Most patients with vertigo/dizziness visit their general practitioner who would be able to either diagnose BPPV or another condition and if unable to treat refer the patient to a specialist for confirmation of diagnosis and treatment.

BPPV treatment
  • Epley maneouvre (with or without the DizzyFIX device)
  • Brandt-Darroff exercises
  • Semont maneouvre
The following text contains many links. Just move your mouse over the text and click on the highlighted areas.

The Brandt-Daroff Exercises are one method of treating BPPV. They help often, but are harder to accomplish and achieve than the office treatments. These exercises are performed in several sets per day for two weeks. In each set, one performs the manoeuvre several times.
The Semont maneouvre is (also called the "liberatory" manoeuvre) involves a procedure whereby the patient is rapidly moved from lying on one side to lying on the other. It is a brisk manoeuver that is not currently favoured in the United States.

The Epley manoeuvre is the most common manouvre used in the United Kingdom and has a high success rate (95% within a couple of days). Dr. Hain explains the manoeurvre well on his website (1. below) and shows stepwise instructions (link here) performed by the treating doctor. A video to show the manoeuvre can be seen on emedicine. Unfortunately not many primary care physicians are trained in this method and patients often wait to see a specialist for it (see 9. below). However studies show that this efficient manouvre can be done at home as a self-treatment (see 2., 3. and 4. below). There are also video's for this manouvre to watch, one is available on emedicine. For those who would like help with this manouvre and would like to ensure they perform it correctly a device called DizzyFIX helps people to perform the Epley Manouvre correctly as it gives the person immediate feedback on the position and time needed for each position. It is very important that during the maneouvre the head is at the right angle (at least 30° below the horizontal) and held in each position for long enough (at least 30 sec. or even longer) in order for the particles to slowly fall in the correct place.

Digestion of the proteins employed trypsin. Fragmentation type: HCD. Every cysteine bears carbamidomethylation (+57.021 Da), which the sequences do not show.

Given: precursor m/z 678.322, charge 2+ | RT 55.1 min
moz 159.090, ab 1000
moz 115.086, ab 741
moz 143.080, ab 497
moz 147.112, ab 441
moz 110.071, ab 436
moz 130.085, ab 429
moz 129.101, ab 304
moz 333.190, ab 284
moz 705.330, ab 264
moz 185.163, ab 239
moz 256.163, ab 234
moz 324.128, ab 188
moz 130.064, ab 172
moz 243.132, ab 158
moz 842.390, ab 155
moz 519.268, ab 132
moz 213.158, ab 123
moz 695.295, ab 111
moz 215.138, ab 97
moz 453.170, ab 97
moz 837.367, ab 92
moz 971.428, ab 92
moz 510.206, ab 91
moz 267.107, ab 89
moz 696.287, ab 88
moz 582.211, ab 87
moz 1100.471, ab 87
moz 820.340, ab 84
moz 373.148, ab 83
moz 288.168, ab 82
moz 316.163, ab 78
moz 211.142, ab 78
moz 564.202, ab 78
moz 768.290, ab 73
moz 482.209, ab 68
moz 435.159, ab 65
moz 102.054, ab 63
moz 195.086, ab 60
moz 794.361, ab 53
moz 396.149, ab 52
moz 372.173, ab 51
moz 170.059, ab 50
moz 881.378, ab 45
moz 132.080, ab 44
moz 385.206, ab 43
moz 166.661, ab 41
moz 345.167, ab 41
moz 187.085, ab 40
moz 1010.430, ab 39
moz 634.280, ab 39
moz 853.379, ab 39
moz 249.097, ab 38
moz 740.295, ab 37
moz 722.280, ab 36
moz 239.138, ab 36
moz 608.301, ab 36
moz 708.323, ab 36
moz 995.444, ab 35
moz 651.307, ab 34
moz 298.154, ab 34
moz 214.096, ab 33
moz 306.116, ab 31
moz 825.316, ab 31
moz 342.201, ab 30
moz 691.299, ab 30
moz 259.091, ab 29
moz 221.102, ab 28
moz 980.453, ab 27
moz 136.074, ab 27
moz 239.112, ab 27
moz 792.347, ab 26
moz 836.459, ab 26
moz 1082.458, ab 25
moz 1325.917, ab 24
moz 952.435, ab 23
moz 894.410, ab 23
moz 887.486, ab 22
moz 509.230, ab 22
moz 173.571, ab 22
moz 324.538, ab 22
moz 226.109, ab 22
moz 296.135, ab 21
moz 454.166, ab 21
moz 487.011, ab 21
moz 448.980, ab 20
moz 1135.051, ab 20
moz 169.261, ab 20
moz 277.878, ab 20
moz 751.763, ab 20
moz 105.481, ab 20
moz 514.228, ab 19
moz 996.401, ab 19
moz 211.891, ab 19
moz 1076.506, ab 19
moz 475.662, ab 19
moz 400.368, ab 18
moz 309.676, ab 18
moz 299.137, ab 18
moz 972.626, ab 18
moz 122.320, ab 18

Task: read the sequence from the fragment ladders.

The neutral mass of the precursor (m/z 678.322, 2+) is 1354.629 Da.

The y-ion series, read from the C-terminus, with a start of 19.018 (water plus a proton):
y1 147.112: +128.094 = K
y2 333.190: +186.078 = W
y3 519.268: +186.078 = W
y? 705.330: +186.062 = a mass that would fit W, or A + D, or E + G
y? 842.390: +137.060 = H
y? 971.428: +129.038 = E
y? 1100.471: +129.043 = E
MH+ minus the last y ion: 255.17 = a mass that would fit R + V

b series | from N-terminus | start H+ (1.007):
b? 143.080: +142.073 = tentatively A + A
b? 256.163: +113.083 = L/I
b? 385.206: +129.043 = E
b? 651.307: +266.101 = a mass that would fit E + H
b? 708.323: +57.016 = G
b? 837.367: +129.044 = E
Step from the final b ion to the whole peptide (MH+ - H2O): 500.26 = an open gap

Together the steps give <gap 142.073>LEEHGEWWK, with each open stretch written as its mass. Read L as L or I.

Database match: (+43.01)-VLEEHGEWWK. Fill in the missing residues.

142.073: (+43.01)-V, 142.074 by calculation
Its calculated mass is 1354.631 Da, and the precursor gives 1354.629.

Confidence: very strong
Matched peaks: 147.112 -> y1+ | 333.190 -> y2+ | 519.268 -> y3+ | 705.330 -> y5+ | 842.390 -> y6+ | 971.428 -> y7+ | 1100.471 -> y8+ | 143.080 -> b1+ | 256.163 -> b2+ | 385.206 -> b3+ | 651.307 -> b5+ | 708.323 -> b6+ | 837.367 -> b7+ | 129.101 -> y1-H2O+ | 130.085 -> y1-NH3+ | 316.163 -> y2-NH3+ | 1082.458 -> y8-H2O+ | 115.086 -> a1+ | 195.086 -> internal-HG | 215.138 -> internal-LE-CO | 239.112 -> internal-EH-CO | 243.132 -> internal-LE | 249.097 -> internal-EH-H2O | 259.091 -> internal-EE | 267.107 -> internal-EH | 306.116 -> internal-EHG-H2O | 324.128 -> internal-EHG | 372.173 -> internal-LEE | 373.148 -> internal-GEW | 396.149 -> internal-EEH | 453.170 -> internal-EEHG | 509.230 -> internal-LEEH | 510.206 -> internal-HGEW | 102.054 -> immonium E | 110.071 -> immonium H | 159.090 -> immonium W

This harmless maneouvre has been shown to be as effective as treatment by a clinican (see 7. below). So people might find the DizzyFIX extremely helpful in treating their BPPV symptoms fast and effective at home. The advantage is also that the manoeuvre needs to be done only once, but can be repeated if not successful the first time, however it does not require performing it over many days like others. The DizzyFIX can be used for BPPV immediately without waiting for spontaneous improvement without disadvantages as it simply relocates the particles into their natural position. If symptoms are not better a repeat can be done a week later, but if you have no improvement you will need to consult your doctor again.

Literature and Links:
  1. BPPV on www.Dizziness-and-Balance.com by Dr T. Hain
  2. von Brevern M, Seelig T, Radtke A, et al. (2006). "Short-term efficacy of Epley's maneuver: a double-blind randomised trial". J Neurol Neurosurg Psychiatr 77: 980–82. doi:10.1136/jnnp.2005.08589 PMID 16549410
  3. American Academy of Neurology statement (2004) on "Vertigo Can Be Treated at Home"
  4. Radtke A, von Brevern M, Tiel-Wilck K, Mainz-Perchalla A, Neuhauser H, Lempert T. (2004). "Self-treatment of benign paroxysmal positional vertigo: Semont maneuver vs Epley procedure". Neurology. 63(1): 150-2
  5. Furman JM, Cass SP, Briggs BC. (1998). "Treatment of benign positional vertigo using heels-over-head rotation". Ann Otol Rhinol Laryngol 107: 1046–53
  6. Beyea JA, Wong E, Bromwich M, Weston W, Fung K. (2008). "Evaluation of a Particle Repositioning Maneuver Web-Based Teaching Module". Laryngoscope 118(1):175-80
  7. Bromwich M, Parnes L (2008). The DizzyFix: Initial Results of a New Dynamic Visual Device for the Home Treatment of Benign Paroxysmal Positional Vertigo; Journal of Otolaryngology-Head & Neck Surgery, 37(2): 186–192
  8. Parnes L, Agrawal S, Atlas J (2003). Diagnosis and management of benign paroxysmal positional vertigo (BPPV); Canadian Medical Association Journal, 169(7): 681-93
  9. Glasziou P, Heneghan C (2008). Epley and the slow boat from research to practice; Evidence-Based Medicine,13:34-35
  10. Strupp M, Brandt Th (2008). Leitsymptom Schwindel: Diagnose und Therapie; Dtsch Arztebl 2008; 105(10): 173–80
Book for Physicians:
  1. Dizziness. A practical approach to diagnosis and management  by
    Adolfo Bronstein, Thomas Lempert. Published by Cambridge University Press, New York, 2006, pp 212. ISBN 0 521 83791

    reviewed in J. Neurol. Neurosurg. Psychiatry 2007;78;779 by Helen S Cohen
    and as pdf